Jekyll Island, GA
Position:31 02.690N, 081 25.366W
Posted by Bill
On the 10th, we departed Beaufort and cruised into Georgia, anchoring in Turner Creek at position 32 00.900N, 080 59.363W. We debated on several alternatives to position ourselves for the first of 3 major shoal areas in Georgia, Hell Gate. Neither of us had anchored in this creek and we heard mixed reviews about it’s viability as a good stop over. We were pleasantly surprised. The creek is very narrow, but the holding was excellent, and there were several shopping and eating options within a short walk of the anchorage. You have to pay a fee to bring your dinghy ashore at the local marinas, but it is worth it. We checked out the hardware store and the Publix grocery store, and then found a dive bar right on the water that was tucked away behind the surrounding commercial real estate. You really had to know that it was there, and after one look, you first thought…I think I’ll steer clear of this place. It was fantastic! No need for happy hour, the drinks were incredibly cheap, and strong! Plus free popcorn!! The place was packed with locals. One guy asked us “How did you find this place? No one but locals every comes here.” We told him we were anchored 150 feet off the back of the place, and he was very welcoming. This was a major find, and we had a great time!!!! A view of the anchorage:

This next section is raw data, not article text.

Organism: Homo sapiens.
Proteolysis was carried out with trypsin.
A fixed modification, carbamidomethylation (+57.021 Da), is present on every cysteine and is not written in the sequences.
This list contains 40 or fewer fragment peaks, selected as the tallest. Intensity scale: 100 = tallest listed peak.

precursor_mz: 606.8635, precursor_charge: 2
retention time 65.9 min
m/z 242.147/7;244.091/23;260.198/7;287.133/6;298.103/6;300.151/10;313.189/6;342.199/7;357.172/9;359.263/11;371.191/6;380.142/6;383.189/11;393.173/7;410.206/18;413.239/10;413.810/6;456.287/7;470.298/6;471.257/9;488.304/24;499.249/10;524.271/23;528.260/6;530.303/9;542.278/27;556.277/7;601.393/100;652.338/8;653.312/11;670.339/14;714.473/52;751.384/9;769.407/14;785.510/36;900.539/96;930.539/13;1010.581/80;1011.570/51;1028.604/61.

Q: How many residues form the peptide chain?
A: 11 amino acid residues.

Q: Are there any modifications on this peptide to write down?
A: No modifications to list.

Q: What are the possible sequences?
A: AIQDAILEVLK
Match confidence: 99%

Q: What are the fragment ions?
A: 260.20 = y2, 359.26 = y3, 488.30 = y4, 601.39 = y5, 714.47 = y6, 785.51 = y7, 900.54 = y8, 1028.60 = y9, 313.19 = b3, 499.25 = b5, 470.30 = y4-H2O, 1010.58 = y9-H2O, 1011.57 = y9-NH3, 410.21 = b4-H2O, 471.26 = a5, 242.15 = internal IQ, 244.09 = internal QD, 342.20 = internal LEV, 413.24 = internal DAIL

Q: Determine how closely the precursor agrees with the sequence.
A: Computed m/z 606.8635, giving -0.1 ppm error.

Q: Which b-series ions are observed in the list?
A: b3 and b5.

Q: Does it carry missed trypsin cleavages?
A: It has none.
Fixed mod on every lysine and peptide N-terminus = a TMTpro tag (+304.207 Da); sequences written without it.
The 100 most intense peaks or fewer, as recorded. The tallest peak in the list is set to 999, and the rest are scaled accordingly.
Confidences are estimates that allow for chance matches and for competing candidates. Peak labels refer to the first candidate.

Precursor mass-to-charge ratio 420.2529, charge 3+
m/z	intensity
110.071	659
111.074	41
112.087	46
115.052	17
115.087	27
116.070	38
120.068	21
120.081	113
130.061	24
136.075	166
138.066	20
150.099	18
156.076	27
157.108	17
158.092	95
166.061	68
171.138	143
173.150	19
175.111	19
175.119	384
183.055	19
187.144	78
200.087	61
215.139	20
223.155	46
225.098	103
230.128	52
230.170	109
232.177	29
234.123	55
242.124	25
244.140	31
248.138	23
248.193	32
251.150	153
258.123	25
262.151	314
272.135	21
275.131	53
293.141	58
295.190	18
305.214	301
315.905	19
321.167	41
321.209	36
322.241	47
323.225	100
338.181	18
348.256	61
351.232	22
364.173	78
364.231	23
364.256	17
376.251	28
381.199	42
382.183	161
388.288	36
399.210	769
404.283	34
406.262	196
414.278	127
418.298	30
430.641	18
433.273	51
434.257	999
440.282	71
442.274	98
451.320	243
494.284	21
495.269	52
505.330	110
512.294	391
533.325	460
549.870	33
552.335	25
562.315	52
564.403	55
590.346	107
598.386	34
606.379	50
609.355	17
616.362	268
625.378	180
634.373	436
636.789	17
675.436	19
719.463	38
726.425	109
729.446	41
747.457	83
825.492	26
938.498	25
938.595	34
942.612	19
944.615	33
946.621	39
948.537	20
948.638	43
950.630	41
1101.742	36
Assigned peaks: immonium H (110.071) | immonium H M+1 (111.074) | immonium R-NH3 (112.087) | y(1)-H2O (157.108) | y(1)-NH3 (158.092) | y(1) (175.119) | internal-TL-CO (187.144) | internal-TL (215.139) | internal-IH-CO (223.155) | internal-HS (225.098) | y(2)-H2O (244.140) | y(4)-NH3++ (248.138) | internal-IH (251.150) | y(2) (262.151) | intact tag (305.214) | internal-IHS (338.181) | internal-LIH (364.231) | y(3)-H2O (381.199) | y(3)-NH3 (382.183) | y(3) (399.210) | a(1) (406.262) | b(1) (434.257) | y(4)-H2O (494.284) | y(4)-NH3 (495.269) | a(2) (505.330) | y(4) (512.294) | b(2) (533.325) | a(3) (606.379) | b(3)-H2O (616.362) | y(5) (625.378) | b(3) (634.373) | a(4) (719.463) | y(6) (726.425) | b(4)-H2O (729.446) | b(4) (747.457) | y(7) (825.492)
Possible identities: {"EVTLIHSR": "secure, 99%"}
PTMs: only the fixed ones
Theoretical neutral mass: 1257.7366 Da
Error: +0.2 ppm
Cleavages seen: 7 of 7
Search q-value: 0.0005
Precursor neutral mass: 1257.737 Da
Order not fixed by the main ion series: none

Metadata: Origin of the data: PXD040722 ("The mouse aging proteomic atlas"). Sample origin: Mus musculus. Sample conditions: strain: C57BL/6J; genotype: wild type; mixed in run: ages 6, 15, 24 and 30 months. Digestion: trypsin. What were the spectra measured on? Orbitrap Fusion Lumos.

The next day we moved on to the Crescent River to stage for the next shoal area, Little Mud River. We faced a major current for the first several hours and we were worried that we would not pass Hell Gate with enough tide to keep us off the bottom, but we made it without incident. As soon as we slowed the boat to put the anchor down in the Crescent River, the no-see-ums swarmed like a plague. If you have never had to deal with them you are lucky. We ducked down below and missed a great evening and sunset because of those pests!! You can barely see them and they bite like mosquitoes. The bite itches something fierce…more than mosquitoes. We anchored in position 31 29.334N, 081 19.703W.